Page 35 - From Breton Cove and Boston: Conversations with Josie Matheson Bredbury Part 2
ISSUE : Issue 57
Published by Ronald Caplan on 1991/6/1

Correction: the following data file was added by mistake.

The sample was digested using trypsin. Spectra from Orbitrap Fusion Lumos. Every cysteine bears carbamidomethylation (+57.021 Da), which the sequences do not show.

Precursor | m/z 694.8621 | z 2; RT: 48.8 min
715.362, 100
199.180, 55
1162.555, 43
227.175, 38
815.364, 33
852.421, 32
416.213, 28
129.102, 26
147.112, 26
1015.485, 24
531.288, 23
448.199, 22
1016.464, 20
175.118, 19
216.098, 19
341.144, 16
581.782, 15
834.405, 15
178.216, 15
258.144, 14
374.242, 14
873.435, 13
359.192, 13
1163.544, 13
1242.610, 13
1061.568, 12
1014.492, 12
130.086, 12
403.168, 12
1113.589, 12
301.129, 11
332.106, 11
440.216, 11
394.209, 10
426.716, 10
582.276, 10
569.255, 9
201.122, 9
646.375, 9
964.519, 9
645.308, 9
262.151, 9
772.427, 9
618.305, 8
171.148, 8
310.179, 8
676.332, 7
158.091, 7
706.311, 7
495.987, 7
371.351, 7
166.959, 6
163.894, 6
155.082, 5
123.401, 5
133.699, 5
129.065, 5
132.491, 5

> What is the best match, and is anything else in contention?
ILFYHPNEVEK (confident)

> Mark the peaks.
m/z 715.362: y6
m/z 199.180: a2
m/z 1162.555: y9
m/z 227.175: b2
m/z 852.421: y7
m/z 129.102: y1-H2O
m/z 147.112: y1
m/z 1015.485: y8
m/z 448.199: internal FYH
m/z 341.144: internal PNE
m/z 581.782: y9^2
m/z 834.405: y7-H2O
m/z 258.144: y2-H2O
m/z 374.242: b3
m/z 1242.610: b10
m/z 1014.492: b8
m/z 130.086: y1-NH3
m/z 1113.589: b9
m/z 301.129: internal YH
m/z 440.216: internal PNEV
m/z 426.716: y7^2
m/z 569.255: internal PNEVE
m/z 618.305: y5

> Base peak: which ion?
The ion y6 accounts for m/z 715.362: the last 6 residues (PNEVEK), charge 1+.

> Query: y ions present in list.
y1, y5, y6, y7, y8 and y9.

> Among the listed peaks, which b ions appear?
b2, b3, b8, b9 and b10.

From Breton Cove & Boston, Part 2- Conversations with Josie Matlieson Bredbury Our conversation turned to memories of Jo? sie' g life in Cape Breton. Jpsie vag re? minded about her father, the time when he saw a light: Oh, yeah, I'd forgotten that one. Well, see, after they got married, they had a boy. Rory was his name. And Papa was fish? ing. And, so every morning Mama'd get up and get his breakfast, and then he'd go off over to the shore. And that day--see. Mama was big-busted. But anyway, he went over there (and he did something) which he never did before. There was a little brook there, and there were just a couple pieces of wood to cross there. So, before he crossed there, he turned around and looked over at the house. Well, at that end of the house, upstairs, there's two little windows. And the stairs go up there. So anyway, he looked over there. And there was a light in the window. And he thought, "Well...." This must have been around 5 o'clock in the morning, you know, going fishing like that. And he wondered why Ef- fie (his wife) was up there. So he didn't think anything more of it. He went fishing. He came home. And when he came home (he learned). Mama went back to bed (after he left for fishing). And she was nursing the baby. She fell asleep. And her bust smothered the baby. And he died. And then, they made the little box for him, to bury him. He's buried down at Bre? ton Cove, going down to the shore. And (Papa) was sent upstairs. And at the foot of this window there was a box of wool. And he was sent up to get some wool out of that box (for the child's coffin). And as he did that, he looked out the window, and there he saw where the light was. He didn't see the light through the window, you know. But he thought in his own mind. Now that's why he saw the light when he looked over. (He was now where the light was, over the box of cotton.) M-hm. That's the very window. There were a lot of people that saw things. And he saw that, and he--in his mind, that's why he saw the light. He was (later) sent to get that wool, to fill the little box, you know. (What a painful death, for the family.) Oh, it was. And their first son. Then there were 7 girls in a row. And he wanted boys, you know--wanted boys. I was supposed to be a boy. I got the--black--I was the black sheep in the family. He was very--very much hated me, really. (Your father.) Yeah. Oh, yeah. (Because he wanted you to be a boy?) Yeah. He didn't look at me for a whole week, when I was born. Granny Urquhart was over one day. She grabbed me--I didn't know anything about it, but Mama told me that-- and she put me in his arms. Belle Maclntyre. Josie's niece: Did you have an experience at the bridge? Josie: You rascal!... Yeah, there was a yarn (told) about--at the foot, you know, that little bridge that goes over between my house and Johnny Maclnnes's, before you go up the hill--over the brook. There's a field towards the mountain--a big field there. Well, that used to be a big hay- field where the grass used to grow. And anyway, I don't know whether somebody was killed. I did hear something, that a woman went out in the woods, away out in the woods, and was killed. Or she commit? ted suicide--! don't know what it was. But 35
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